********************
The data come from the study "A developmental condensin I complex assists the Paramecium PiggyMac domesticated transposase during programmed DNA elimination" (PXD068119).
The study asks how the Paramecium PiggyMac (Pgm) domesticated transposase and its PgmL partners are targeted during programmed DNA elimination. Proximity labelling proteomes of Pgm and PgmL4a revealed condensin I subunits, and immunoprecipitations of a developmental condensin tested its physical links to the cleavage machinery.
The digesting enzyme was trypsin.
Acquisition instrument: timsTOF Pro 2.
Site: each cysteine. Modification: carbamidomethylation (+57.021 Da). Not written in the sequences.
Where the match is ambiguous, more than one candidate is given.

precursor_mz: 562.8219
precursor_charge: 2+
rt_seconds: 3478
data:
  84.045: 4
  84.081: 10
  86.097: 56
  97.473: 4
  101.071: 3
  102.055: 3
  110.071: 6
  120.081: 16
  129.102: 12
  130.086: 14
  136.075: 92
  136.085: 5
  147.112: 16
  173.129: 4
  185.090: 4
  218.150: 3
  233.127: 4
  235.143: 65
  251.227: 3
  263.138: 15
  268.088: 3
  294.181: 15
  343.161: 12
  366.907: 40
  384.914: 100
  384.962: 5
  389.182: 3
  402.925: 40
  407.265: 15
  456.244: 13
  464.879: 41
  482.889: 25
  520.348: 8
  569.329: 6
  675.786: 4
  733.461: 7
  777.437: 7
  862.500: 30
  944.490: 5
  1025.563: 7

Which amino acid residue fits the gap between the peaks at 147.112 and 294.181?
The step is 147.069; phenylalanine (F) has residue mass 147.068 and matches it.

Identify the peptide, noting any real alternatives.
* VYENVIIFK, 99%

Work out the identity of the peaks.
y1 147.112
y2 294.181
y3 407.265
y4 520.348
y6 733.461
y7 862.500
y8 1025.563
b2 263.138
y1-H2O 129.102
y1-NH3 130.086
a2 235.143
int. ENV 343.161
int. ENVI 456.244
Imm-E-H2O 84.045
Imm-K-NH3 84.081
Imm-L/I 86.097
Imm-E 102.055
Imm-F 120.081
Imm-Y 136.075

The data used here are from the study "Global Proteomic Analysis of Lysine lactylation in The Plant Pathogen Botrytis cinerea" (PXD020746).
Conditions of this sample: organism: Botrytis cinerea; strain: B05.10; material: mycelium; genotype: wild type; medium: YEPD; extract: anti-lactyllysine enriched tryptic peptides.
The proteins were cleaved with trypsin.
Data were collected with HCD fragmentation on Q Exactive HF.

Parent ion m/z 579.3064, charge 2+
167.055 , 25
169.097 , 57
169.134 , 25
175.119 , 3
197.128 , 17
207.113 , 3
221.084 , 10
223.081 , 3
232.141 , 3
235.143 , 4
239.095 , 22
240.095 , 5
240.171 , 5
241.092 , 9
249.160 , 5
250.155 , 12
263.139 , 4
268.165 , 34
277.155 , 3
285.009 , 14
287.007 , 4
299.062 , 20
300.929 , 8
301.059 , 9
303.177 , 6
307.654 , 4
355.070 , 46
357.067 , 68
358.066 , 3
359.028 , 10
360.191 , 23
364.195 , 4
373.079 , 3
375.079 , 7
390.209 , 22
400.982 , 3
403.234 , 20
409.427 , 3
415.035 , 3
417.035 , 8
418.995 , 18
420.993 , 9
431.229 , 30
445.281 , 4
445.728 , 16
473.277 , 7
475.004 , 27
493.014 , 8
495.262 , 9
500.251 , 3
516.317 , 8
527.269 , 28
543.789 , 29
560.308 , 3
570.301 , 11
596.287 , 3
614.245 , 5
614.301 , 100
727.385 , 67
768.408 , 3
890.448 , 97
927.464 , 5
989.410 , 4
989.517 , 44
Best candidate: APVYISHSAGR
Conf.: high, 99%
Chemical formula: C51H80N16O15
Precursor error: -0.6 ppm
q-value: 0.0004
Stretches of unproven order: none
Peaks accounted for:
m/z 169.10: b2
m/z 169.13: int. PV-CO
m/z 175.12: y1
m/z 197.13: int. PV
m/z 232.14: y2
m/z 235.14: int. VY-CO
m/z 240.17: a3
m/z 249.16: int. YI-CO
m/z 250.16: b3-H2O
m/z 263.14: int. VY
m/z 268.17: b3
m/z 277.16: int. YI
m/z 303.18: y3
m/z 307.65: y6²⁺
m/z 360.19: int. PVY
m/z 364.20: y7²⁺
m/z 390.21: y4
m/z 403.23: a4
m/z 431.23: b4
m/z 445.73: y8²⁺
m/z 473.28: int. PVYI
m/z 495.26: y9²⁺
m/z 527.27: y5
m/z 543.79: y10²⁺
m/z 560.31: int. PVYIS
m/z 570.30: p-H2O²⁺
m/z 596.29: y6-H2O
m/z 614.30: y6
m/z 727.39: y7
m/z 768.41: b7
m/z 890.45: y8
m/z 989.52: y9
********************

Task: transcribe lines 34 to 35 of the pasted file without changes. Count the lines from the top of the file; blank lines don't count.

  366.907: 40
  384.914: 100